As I waited for the lady and her son who were picking out their movie, I had my head down a bit, processing what the man had just said. Deep in thought, a hand rested on my right shoulder and I looked over to see a young lady smiling at me. "Thank you for all that you do for Habitat for Humanity", she said, "Because of you and people like you, I will be getting my own house next month.".

As I picked out my movie and made my transaction, a warm feeling flushed over my body. And I said my own little thank you. "Thank you, Lord, for reminding me why.".

Tuesday, August 16, 2011


I thought that I would collect my thoughts as I drove the short distance between Bend and Lapine on Saturday. I was heading first to the Day reunion and then to help out at David Miltenberger's service.

When we swung by Carrie's house, Jay jumped into my car. We had been together at a car show on Friday night and he had his matchbox Cobra with him. So, for a while, we discussed the Cobra and who built it and how fast it was. We talked of how the one on Friday had special seat belts. "Just like the ones they had on the go carts.", he stated.

As we drove by the road to Paulina, he said, "Hey, lets forget about this reunion and go fishing, Papa!". He began to rattle off all of the fish that you could catch there. His latest obsession, Jay can pretty much tell you every fish and where to catch them and what to use for bait. I hope he keeps this sponge mind. I told him that he should use that same trick to better his grades in school. "Fishing isn't like math, Papa.", he explained.

We enjoyed the reunion, seeing relatives that we don't see that often and walking around looking at the various charts that Sherry had worked so hard on and put up. Jay found that he was listed as just 'Smith' so we corrected that for them. We sat at the table with his 'Uncle Gene', joking and laughing while we waited to eat. When the time came to eat, I only had a few minutes before I needed to leave for the service. I downed my food like a restaurant manager needing to get on to his job, jumped in my car and headed to the cemetery.

I met up with Kathy, David's sister there and we went over the service and what they wanted me to recite. After we talked, the man from the funeral home brought some more chairs and turned on the CD player that played 'Home on the Range'. This special song was written by David's great grandfather, originally as a Hymn.

Kathy and I had gone to school together and shortly another classmate, Don Fredrickson, showed up. Don is a manager at the Ford company in Salem. We stood and talked about the obvious, cars. Soon, David's family showed up. I watched as they all made their way to the small covered area. His wife, Faith, was off to the side, talking with one of her nieces that I knew.

I walked over and said 'Hi' to both of them. Faith seemed excited to meet me telling me that David had spoke of my family so highly. I told her that Marvin would be there and as I spoke, he drove up. As Marvin walked towards us, I introduced them and Faith's eyes lite up. She began to cry as she thanked him for all that he had been for her departed husband. Marvin explained how special David had been to him in those high school years.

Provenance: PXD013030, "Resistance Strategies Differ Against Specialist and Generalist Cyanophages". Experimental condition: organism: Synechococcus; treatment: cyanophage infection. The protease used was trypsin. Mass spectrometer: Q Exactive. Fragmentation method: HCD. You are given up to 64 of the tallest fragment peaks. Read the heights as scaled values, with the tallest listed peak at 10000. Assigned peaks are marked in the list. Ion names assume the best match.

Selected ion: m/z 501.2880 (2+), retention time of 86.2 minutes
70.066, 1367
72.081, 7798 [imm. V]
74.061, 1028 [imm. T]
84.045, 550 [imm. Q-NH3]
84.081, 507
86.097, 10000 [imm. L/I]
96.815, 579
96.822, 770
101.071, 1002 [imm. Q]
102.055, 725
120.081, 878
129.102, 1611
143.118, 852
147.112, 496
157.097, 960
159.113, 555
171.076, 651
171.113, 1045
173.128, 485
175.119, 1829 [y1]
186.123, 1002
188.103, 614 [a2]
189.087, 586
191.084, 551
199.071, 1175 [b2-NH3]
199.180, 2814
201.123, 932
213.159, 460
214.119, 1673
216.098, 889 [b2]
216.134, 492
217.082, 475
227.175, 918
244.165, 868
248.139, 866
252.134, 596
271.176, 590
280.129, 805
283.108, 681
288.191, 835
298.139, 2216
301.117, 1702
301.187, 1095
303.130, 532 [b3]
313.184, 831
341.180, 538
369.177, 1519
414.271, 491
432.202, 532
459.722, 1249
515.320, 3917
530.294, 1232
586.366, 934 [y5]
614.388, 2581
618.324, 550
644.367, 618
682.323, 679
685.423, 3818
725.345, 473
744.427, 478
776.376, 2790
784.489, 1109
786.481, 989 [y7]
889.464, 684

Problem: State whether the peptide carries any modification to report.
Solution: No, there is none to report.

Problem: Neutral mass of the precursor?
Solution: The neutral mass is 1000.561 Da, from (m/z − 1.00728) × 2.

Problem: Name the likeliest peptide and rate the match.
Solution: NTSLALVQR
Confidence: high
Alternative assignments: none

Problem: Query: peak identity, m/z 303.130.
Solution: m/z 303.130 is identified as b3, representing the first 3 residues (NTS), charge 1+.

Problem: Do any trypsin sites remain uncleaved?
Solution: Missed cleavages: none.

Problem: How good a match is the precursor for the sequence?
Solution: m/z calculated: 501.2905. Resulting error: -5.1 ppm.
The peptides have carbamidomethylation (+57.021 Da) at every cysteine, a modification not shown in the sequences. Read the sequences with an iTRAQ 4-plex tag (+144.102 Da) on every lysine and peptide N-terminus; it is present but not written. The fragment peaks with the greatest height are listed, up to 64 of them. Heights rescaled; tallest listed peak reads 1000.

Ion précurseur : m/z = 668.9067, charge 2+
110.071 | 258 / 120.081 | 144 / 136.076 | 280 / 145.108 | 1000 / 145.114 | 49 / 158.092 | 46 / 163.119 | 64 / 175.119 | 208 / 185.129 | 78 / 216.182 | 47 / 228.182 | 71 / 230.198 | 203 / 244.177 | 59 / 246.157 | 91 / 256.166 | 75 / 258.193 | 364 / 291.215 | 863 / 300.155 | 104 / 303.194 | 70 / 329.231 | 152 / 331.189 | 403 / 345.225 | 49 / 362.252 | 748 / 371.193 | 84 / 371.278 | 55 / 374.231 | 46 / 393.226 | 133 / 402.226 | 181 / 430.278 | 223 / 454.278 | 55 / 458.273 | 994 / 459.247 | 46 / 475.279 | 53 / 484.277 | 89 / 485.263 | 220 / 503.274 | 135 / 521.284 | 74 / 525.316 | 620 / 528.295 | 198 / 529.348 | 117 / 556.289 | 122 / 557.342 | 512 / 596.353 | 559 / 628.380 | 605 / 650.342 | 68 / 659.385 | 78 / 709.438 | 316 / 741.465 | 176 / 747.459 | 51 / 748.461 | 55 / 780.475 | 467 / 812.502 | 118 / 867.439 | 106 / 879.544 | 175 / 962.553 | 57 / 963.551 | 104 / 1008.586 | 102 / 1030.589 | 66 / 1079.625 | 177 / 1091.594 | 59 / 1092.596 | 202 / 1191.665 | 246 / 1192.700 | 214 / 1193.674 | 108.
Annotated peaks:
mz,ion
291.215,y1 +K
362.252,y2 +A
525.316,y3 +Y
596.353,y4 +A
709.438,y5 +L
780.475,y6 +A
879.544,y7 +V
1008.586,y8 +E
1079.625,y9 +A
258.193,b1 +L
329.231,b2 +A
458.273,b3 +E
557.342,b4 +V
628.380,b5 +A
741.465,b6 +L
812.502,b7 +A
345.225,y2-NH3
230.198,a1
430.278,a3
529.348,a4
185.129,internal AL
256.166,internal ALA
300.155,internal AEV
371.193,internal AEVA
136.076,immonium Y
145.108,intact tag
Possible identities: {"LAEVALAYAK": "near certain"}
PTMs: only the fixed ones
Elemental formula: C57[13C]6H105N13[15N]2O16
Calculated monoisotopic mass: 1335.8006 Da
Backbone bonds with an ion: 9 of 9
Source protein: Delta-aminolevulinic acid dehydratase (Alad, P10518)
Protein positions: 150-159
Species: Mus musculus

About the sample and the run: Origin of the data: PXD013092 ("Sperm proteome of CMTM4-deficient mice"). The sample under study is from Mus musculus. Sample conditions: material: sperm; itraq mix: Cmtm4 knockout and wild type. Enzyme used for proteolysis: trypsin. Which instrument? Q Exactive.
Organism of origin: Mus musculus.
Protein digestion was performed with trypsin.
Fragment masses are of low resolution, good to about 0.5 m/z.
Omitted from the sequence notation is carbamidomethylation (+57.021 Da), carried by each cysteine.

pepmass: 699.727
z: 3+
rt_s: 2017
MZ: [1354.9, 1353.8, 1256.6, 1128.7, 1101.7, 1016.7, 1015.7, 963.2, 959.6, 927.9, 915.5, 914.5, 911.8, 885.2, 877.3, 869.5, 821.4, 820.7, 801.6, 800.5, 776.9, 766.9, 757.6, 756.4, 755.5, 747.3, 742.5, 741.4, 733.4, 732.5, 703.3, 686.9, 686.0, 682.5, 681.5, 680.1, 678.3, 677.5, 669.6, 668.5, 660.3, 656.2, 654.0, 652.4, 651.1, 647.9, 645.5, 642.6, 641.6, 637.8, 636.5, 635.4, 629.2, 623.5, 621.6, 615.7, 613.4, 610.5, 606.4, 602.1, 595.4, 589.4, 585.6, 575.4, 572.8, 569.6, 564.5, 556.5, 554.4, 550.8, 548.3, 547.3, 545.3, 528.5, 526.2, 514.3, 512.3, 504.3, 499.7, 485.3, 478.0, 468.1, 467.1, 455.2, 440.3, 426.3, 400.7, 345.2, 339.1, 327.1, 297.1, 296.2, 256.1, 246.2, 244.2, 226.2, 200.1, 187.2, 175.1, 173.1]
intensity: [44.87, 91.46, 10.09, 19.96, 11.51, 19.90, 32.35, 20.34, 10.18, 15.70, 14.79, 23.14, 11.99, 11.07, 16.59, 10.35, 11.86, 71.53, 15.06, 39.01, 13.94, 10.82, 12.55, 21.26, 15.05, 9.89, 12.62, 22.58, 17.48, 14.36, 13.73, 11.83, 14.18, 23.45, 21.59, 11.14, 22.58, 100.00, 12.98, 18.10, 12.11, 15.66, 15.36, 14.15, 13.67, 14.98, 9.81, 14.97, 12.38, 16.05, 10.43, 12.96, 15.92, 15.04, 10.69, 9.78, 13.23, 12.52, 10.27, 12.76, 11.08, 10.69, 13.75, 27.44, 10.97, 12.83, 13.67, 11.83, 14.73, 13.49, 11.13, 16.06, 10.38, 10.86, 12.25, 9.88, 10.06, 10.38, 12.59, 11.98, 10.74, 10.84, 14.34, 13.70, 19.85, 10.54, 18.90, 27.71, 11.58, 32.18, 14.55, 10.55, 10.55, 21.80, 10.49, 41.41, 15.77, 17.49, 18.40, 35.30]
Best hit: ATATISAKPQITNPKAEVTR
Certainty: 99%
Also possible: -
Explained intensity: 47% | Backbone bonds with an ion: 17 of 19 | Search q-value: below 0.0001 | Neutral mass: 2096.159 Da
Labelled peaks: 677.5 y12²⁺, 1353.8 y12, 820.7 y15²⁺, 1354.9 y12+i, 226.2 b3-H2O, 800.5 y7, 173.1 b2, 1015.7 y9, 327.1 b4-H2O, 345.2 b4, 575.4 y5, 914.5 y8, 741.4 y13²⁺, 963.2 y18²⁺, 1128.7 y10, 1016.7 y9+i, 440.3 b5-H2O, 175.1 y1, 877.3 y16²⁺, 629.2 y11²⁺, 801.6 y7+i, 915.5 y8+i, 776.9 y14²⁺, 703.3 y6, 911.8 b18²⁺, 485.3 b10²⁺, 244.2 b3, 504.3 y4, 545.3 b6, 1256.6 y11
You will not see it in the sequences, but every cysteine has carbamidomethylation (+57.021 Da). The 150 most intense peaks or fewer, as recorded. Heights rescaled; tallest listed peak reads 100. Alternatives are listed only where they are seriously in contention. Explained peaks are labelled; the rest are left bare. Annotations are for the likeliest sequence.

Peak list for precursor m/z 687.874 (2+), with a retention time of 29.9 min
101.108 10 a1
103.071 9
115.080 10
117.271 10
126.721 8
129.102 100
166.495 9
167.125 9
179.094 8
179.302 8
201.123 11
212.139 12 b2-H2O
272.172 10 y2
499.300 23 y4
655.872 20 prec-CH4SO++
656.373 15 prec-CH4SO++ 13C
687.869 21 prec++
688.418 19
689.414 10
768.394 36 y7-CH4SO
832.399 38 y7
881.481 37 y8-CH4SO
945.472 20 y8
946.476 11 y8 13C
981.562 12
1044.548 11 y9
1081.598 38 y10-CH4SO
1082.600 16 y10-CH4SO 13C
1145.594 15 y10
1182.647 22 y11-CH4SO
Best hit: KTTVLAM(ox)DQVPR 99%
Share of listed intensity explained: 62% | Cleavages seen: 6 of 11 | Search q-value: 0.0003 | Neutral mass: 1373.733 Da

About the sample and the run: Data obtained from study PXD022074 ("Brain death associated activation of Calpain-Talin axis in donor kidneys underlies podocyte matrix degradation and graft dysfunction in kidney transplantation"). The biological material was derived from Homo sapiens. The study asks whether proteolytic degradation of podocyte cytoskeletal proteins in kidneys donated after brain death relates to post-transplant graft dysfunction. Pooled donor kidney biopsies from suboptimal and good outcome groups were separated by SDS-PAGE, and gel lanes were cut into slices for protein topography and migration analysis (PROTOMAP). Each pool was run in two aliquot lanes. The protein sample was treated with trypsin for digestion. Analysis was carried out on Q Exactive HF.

I could see that she wanted some alone time with him so I talked with the niece and we walked back to the larger group. I watched as Faith took him by the arm and showed him the grave stone.

I stood to the side and went over the reading one more time. Then, Kathy called everyone over to the service. I watched as the children took places. The girls, Rebecca, Ruth, Rachel, and Charity, seemed to pair up, with two standing up to the side, while the other two sat at the end of the first row. The older boy, Joel, sat between his youngest siblings, Jonathan and Joshua, leaving a spot for his mother between him and the youngest. The middle son, Josiah, stood in the back. "That was were David would have stood.", I thought. I watched Joel as he worked to pick up the spirits of the two younger Miltenbergers. He got Josiah to grin but although Jonathan's spirits seem to lift from the attention of his big brother, his smile remained hidden.

The service was simple, as David would have wanted, with a prayer and then the reading of the obituary and short paragraph from the family. Then we listened and sang 'Home on the Range'. I then began the sharing time which ended up with some of the kids sharing and then Faith. Faith spoke of the great thought that David and her had put into each of the children's names. She showed how each one of them was special and how their names created an even closer bond. I smiled and thought of how it showed the character of David as he was always one who put much thought into things before he did or said something. We all laughed as Rebecca revealed how she helped give Jonathan his middle name. It seems that she had a crush on a boy named Jonathan at the time and his last name became her brothers middle when she made the sneaky suggestion.